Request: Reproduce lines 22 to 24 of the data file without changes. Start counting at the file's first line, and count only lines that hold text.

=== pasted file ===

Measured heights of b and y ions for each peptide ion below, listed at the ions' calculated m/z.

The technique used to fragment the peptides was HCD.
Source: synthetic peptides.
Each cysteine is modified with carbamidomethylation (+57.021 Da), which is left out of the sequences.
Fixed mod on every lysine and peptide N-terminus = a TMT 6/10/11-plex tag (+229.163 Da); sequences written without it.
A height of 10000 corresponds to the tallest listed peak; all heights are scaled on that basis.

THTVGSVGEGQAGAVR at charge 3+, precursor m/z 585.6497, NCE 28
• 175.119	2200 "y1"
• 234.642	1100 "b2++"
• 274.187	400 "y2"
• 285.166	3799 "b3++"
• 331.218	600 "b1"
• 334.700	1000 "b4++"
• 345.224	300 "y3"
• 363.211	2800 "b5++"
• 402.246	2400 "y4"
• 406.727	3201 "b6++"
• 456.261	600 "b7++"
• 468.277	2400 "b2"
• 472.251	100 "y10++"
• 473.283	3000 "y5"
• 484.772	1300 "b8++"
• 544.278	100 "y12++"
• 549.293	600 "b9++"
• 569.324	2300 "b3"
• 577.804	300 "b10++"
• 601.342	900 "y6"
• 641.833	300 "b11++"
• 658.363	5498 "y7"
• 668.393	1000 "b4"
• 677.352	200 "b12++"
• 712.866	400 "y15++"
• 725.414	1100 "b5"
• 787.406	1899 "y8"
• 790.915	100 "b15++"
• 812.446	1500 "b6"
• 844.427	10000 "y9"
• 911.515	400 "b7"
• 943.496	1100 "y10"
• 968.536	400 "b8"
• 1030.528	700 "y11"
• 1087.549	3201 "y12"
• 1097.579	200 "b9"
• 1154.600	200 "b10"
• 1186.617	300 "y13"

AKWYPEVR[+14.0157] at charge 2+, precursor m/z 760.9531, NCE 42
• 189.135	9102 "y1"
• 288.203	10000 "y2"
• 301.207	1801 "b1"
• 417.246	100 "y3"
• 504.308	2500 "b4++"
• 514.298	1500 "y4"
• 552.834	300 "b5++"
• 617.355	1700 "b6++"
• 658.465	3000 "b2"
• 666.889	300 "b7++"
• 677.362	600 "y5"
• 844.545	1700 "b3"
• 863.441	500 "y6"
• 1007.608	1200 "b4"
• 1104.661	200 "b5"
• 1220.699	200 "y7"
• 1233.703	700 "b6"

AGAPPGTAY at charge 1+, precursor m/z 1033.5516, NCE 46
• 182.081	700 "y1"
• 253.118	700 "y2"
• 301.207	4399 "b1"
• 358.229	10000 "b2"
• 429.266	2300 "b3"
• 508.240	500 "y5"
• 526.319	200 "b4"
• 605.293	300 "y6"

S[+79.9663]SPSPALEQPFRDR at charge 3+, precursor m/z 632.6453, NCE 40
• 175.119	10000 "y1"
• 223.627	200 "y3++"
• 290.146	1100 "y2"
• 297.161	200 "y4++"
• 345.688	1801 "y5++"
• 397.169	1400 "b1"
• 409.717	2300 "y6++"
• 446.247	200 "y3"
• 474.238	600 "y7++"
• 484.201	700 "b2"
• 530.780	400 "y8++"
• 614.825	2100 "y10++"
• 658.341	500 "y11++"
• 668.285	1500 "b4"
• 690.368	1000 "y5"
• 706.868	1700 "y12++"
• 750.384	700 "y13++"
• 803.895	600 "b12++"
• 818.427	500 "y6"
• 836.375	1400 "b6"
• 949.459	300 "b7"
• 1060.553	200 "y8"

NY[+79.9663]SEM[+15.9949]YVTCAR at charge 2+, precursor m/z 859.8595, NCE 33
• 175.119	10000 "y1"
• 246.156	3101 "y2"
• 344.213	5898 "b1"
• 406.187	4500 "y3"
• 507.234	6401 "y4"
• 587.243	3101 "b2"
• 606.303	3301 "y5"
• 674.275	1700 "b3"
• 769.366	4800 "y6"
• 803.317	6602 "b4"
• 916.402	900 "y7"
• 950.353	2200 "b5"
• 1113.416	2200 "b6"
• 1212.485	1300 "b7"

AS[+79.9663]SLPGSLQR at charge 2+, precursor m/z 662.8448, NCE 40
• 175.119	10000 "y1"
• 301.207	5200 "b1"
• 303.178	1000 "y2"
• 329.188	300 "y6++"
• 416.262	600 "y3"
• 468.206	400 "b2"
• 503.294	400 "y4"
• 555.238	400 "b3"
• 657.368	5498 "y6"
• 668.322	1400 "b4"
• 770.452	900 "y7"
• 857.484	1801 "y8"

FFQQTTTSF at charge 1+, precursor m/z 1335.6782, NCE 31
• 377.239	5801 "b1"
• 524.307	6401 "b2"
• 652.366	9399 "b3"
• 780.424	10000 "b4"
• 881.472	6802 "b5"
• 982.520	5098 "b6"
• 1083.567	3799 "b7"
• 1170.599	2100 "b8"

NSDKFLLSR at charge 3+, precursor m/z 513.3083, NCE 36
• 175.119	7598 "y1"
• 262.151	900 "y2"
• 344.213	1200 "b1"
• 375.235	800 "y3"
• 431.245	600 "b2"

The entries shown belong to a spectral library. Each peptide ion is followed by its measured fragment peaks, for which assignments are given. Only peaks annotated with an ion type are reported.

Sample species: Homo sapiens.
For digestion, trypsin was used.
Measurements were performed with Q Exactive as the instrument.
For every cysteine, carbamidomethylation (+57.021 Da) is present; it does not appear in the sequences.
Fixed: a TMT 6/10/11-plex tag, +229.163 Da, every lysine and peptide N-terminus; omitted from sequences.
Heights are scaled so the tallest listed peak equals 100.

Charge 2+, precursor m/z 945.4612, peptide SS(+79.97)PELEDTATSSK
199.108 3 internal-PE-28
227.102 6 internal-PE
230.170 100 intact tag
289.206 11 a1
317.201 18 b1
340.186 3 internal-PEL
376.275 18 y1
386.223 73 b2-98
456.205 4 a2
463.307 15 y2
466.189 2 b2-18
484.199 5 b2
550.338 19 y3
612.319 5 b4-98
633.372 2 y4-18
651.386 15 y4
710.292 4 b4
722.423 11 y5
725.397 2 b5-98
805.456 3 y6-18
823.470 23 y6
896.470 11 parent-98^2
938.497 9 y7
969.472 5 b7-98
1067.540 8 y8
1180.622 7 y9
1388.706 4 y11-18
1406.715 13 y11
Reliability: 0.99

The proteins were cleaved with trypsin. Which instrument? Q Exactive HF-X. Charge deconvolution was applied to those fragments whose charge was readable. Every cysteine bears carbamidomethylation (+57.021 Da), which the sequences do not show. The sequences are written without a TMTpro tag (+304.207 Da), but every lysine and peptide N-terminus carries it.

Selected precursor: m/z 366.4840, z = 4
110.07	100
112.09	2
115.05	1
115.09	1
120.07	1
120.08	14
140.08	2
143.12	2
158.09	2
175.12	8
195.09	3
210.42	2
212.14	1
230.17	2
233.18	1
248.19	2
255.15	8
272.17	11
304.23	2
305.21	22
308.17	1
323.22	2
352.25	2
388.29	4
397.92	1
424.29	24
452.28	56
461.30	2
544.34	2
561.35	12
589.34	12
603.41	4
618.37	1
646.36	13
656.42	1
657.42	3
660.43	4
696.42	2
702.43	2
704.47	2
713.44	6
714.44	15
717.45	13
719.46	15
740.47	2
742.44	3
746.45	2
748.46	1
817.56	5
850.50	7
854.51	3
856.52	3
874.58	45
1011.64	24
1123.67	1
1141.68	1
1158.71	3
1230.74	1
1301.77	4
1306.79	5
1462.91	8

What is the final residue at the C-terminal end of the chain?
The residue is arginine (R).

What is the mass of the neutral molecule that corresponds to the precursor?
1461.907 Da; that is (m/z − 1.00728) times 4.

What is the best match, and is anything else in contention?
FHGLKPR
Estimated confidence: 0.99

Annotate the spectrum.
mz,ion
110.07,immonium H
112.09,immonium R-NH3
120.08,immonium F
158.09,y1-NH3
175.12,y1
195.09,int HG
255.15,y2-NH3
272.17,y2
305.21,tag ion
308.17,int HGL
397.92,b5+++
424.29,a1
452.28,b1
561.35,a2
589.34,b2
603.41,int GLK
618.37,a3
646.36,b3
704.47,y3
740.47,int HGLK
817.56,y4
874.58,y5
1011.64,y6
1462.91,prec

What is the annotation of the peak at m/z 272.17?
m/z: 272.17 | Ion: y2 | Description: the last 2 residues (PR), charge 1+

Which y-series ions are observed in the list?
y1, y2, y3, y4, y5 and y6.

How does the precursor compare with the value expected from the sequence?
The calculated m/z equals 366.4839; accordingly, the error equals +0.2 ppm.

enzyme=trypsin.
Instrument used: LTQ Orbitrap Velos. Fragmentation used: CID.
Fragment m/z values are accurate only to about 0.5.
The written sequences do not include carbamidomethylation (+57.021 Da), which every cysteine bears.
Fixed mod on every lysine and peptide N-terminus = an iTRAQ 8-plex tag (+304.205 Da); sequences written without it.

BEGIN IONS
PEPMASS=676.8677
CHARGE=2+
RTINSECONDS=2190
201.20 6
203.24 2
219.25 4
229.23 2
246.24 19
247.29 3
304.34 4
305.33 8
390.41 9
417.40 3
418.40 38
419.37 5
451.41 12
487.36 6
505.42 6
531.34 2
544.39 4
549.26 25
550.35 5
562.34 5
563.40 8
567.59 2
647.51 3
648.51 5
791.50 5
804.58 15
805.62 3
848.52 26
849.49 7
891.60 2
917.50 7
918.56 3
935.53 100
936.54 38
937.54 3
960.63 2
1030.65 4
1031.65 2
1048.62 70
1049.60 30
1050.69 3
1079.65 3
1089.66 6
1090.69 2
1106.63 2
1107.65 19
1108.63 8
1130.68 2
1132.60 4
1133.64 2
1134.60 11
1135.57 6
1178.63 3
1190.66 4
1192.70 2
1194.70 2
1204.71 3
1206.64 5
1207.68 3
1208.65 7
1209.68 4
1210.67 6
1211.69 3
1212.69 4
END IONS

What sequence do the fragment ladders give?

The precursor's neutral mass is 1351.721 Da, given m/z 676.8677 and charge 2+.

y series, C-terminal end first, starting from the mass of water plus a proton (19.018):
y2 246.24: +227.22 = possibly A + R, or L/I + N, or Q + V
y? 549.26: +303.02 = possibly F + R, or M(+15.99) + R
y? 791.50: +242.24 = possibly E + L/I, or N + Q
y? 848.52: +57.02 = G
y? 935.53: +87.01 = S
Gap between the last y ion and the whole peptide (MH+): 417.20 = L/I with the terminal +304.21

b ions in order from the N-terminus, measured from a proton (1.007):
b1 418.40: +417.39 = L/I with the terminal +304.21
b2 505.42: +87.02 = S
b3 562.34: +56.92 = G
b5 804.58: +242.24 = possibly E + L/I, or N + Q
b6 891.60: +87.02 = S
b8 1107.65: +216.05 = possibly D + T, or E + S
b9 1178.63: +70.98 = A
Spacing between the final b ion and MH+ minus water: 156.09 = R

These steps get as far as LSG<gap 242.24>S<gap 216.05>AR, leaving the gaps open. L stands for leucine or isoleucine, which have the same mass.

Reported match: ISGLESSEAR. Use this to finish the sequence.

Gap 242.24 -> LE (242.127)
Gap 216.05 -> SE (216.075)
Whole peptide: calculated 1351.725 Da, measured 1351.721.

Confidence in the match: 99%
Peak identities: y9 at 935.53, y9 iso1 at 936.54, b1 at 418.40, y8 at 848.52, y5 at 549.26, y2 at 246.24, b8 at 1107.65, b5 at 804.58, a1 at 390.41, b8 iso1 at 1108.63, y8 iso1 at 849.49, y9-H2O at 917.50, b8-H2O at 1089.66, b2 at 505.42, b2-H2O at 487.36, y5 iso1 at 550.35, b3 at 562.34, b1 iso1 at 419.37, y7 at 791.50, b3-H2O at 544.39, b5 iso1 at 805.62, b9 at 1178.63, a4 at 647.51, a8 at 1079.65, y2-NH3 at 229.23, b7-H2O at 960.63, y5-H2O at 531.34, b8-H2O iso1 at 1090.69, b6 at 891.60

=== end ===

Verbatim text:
• 484.772	1300 "b8++"
• 544.278	100 "y12++"
• 549.293	600 "b9++"